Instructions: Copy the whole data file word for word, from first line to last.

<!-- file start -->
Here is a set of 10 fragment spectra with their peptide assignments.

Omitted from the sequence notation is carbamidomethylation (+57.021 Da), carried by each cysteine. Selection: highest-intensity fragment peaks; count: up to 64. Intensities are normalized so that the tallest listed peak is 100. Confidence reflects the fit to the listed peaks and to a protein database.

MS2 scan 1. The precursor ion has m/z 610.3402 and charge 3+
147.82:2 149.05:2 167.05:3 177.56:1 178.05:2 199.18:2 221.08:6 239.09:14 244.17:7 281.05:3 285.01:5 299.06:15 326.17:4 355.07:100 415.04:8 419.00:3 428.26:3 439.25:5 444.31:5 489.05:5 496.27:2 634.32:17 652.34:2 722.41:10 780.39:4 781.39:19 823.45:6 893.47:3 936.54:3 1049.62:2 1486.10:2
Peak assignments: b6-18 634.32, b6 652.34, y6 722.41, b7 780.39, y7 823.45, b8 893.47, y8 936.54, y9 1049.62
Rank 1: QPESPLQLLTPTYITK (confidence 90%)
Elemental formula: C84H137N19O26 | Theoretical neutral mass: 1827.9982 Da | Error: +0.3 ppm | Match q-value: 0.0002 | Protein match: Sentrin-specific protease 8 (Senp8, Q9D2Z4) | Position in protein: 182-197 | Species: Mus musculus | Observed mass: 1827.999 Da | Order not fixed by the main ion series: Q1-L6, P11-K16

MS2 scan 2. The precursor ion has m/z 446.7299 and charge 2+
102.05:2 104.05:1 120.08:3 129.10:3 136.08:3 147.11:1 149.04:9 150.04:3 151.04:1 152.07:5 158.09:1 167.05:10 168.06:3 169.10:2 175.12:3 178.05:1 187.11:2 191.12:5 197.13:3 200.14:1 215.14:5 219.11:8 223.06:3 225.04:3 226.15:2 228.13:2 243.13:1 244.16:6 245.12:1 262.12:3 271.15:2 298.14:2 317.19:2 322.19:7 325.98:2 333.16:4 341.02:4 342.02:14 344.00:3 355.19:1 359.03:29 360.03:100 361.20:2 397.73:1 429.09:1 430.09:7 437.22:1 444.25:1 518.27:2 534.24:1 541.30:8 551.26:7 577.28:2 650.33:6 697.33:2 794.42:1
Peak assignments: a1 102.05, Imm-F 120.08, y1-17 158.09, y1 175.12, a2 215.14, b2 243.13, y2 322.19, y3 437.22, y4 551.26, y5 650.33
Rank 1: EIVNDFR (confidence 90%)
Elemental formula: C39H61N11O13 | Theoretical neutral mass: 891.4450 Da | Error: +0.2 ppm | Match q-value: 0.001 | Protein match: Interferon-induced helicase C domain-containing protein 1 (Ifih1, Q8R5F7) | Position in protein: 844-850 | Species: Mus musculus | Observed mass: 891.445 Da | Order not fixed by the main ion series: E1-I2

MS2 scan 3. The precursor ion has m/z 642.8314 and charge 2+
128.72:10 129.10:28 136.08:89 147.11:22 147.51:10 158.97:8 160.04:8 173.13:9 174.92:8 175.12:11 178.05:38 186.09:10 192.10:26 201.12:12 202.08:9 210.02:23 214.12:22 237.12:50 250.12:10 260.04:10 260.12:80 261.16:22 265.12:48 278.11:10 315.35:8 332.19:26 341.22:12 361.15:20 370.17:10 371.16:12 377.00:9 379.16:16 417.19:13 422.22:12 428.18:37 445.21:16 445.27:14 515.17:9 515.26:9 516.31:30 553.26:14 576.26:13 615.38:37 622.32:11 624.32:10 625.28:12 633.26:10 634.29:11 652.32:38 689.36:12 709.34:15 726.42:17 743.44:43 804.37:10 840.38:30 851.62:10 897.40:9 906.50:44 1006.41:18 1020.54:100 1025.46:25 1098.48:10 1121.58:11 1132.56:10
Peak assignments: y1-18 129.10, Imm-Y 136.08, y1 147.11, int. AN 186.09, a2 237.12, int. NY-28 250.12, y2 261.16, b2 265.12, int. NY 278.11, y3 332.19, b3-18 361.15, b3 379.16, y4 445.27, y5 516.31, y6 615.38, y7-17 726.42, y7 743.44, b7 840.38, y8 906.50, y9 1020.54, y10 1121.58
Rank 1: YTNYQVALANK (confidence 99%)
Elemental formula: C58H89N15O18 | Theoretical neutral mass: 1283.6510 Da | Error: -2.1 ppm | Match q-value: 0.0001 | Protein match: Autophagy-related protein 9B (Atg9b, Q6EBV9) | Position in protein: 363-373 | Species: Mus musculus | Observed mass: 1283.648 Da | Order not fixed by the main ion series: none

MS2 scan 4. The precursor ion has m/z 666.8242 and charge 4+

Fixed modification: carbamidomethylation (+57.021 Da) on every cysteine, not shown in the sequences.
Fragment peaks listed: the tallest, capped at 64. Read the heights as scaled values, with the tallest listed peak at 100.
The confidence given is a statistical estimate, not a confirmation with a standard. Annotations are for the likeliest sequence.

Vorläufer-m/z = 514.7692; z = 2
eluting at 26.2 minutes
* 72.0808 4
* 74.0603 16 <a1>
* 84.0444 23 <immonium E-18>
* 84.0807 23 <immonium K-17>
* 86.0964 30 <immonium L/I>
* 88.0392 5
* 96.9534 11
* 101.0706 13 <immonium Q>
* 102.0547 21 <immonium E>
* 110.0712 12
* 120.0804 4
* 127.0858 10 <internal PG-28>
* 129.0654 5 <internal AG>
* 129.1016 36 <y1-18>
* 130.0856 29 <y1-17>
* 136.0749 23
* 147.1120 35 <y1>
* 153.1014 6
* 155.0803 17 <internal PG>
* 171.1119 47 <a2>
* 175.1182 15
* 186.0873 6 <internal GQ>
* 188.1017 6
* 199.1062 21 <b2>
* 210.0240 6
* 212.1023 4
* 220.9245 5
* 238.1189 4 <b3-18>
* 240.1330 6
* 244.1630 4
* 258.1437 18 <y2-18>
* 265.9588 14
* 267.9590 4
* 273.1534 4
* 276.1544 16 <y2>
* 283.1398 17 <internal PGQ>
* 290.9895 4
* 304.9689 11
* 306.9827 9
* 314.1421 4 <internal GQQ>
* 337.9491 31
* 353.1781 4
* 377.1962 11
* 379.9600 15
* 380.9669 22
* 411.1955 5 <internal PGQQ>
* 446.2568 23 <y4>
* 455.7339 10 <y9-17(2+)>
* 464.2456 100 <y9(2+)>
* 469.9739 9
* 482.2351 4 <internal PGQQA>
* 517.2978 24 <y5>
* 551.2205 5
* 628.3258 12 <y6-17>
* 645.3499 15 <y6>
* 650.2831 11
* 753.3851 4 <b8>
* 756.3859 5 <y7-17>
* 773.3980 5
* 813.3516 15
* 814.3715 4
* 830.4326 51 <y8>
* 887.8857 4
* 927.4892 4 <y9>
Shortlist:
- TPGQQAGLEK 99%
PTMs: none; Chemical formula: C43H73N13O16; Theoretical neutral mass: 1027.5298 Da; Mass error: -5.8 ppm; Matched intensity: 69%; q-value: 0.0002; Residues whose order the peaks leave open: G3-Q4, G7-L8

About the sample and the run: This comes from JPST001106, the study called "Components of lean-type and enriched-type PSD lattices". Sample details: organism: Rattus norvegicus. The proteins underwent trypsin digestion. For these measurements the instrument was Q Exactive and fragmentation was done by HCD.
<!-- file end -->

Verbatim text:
Here is a set of 10 fragment spectra with their peptide assignments.

Omitted from the sequence notation is carbamidomethylation (+57.021 Da), carried by each cysteine. Selection: highest-intensity fragment peaks; count: up to 64. Intensities are normalized so that the tallest listed peak is 100. Confidence reflects the fit to the listed peaks and to a protein database.

MS2 scan 1. The precursor ion has m/z 610.3402 and charge 3+
147.82:2 149.05:2 167.05:3 177.56:1 178.05:2 199.18:2 221.08:6 239.09:14 244.17:7 281.05:3 285.01:5 299.06:15 326.17:4 355.07:100 415.04:8 419.00:3 428.26:3 439.25:5 444.31:5 489.05:5 496.27:2 634.32:17 652.34:2 722.41:10 780.39:4 781.39:19 823.45:6 893.47:3 936.54:3 1049.62:2 1486.10:2
Peak assignments: b6-18 634.32, b6 652.34, y6 722.41, b7 780.39, y7 823.45, b8 893.47, y8 936.54, y9 1049.62
Rank 1: QPESPLQLLTPTYITK (confidence 90%)
Elemental formula: C84H137N19O26 | Theoretical neutral mass: 1827.9982 Da | Error: +0.3 ppm | Match q-value: 0.0002 | Protein match: Sentrin-specific protease 8 (Senp8, Q9D2Z4) | Position in protein: 182-197 | Species: Mus musculus | Observed mass: 1827.999 Da | Order not fixed by the main ion series: Q1-L6, P11-K16

MS2 scan 2. The precursor ion has m/z 446.7299 and charge 2+
102.05:2 104.05:1 120.08:3 129.10:3 136.08:3 147.11:1 149.04:9 150.04:3 151.04:1 152.07:5 158.09:1 167.05:10 168.06:3 169.10:2 175.12:3 178.05:1 187.11:2 191.12:5 197.13:3 200.14:1 215.14:5 219.11:8 223.06:3 225.04:3 226.15:2 228.13:2 243.13:1 244.16:6 245.12:1 262.12:3 271.15:2 298.14:2 317.19:2 322.19:7 325.98:2 333.16:4 341.02:4 342.02:14 344.00:3 355.19:1 359.03:29 360.03:100 361.20:2 397.73:1 429.09:1 430.09:7 437.22:1 444.25:1 518.27:2 534.24:1 541.30:8 551.26:7 577.28:2 650.33:6 697.33:2 794.42:1
Peak assignments: a1 102.05, Imm-F 120.08, y1-17 158.09, y1 175.12, a2 215.14, b2 243.13, y2 322.19, y3 437.22, y4 551.26, y5 650.33
Rank 1: EIVNDFR (confidence 90%)
Elemental formula: C39H61N11O13 | Theoretical neutral mass: 891.4450 Da | Error: +0.2 ppm | Match q-value: 0.001 | Protein match: Interferon-induced helicase C domain-containing protein 1 (Ifih1, Q8R5F7) | Position in protein: 844-850 | Species: Mus musculus | Observed mass: 891.445 Da | Order not fixed by the main ion series: E1-I2

MS2 scan 3. The precursor ion has m/z 642.8314 and charge 2+
128.72:10 129.10:28 136.08:89 147.11:22 147.51:10 158.97:8 160.04:8 173.13:9 174.92:8 175.12:11 178.05:38 186.09:10 192.10:26 201.12:12 202.08:9 210.02:23 214.12:22 237.12:50 250.12:10 260.04:10 260.12:80 261.16:22 265.12:48 278.11:10 315.35:8 332.19:26 341.22:12 361.15:20 370.17:10 371.16:12 377.00:9 379.16:16 417.19:13 422.22:12 428.18:37 445.21:16 445.27:14 515.17:9 515.26:9 516.31:30 553.26:14 576.26:13 615.38:37 622.32:11 624.32:10 625.28:12 633.26:10 634.29:11 652.32:38 689.36:12 709.34:15 726.42:17 743.44:43 804.37:10 840.38:30 851.62:10 897.40:9 906.50:44 1006.41:18 1020.54:100 1025.46:25 1098.48:10 1121.58:11 1132.56:10
Peak assignments: y1-18 129.10, Imm-Y 136.08, y1 147.11, int. AN 186.09, a2 237.12, int. NY-28 250.12, y2 261.16, b2 265.12, int. NY 278.11, y3 332.19, b3-18 361.15, b3 379.16, y4 445.27, y5 516.31, y6 615.38, y7-17 726.42, y7 743.44, b7 840.38, y8 906.50, y9 1020.54, y10 1121.58
Rank 1: YTNYQVALANK (confidence 99%)
Elemental formula: C58H89N15O18 | Theoretical neutral mass: 1283.6510 Da | Error: -2.1 ppm | Match q-value: 0.0001 | Protein match: Autophagy-related protein 9B (Atg9b, Q6EBV9) | Position in protein: 363-373 | Species: Mus musculus | Observed mass: 1283.648 Da | Order not fixed by the main ion series: none

MS2 scan 4. The precursor ion has m/z 666.8242 and charge 4+

Fixed modification: carbamidomethylation (+57.021 Da) on every cysteine, not shown in the sequences.
Fragment peaks listed: the tallest, capped at 64. Read the heights as scaled values, with the tallest listed peak at 100.
The confidence given is a statistical estimate, not a confirmation with a standard. Annotations are for the likeliest sequence.

Vorläufer-m/z = 514.7692; z = 2
eluting at 26.2 minutes
* 72.0808 4
* 74.0603 16 <a1>
* 84.0444 23 <immonium E-18>
* 84.0807 23 <immonium K-17>
* 86.0964 30 <immonium L/I>
* 88.0392 5
* 96.9534 11
* 101.0706 13 <immonium Q>
* 102.0547 21 <immonium E>
* 110.0712 12
* 120.0804 4
* 127.0858 10 <internal PG-28>
* 129.0654 5 <internal AG>
* 129.1016 36 <y1-18>
* 130.0856 29 <y1-17>
* 136.0749 23
* 147.1120 35 <y1>
* 153.1014 6
* 155.0803 17 <internal PG>
* 171.1119 47 <a2>
* 175.1182 15
* 186.0873 6 <internal GQ>
* 188.1017 6
* 199.1062 21 <b2>
* 210.0240 6
* 212.1023 4
* 220.9245 5
* 238.1189 4 <b3-18>
* 240.1330 6
* 244.1630 4
* 258.1437 18 <y2-18>
* 265.9588 14
* 267.9590 4
* 273.1534 4
* 276.1544 16 <y2>
* 283.1398 17 <internal PGQ>
* 290.9895 4
* 304.9689 11
* 306.9827 9
* 314.1421 4 <internal GQQ>
* 337.9491 31
* 353.1781 4
* 377.1962 11
* 379.9600 15
* 380.9669 22
* 411.1955 5 <internal PGQQ>
* 446.2568 23 <y4>
* 455.7339 10 <y9-17(2+)>
* 464.2456 100 <y9(2+)>
* 469.9739 9
* 482.2351 4 <internal PGQQA>
* 517.2978 24 <y5>
* 551.2205 5
* 628.3258 12 <y6-17>
* 645.3499 15 <y6>
* 650.2831 11
* 753.3851 4 <b8>
* 756.3859 5 <y7-17>
* 773.3980 5
* 813.3516 15
* 814.3715 4
* 830.4326 51 <y8>
* 887.8857 4
* 927.4892 4 <y9>
Shortlist:
- TPGQQAGLEK 99%
PTMs: none; Chemical formula: C43H73N13O16; Theoretical neutral mass: 1027.5298 Da; Mass error: -5.8 ppm; Matched intensity: 69%; q-value: 0.0002; Residues whose order the peaks leave open: G3-Q4, G7-L8

About the sample and the run: This comes from JPST001106, the study called "Components of lean-type and enriched-type PSD lattices". Sample details: organism: Rattus norvegicus. The proteins underwent trypsin digestion. For these measurements the instrument was Q Exactive and fragmentation was done by HCD.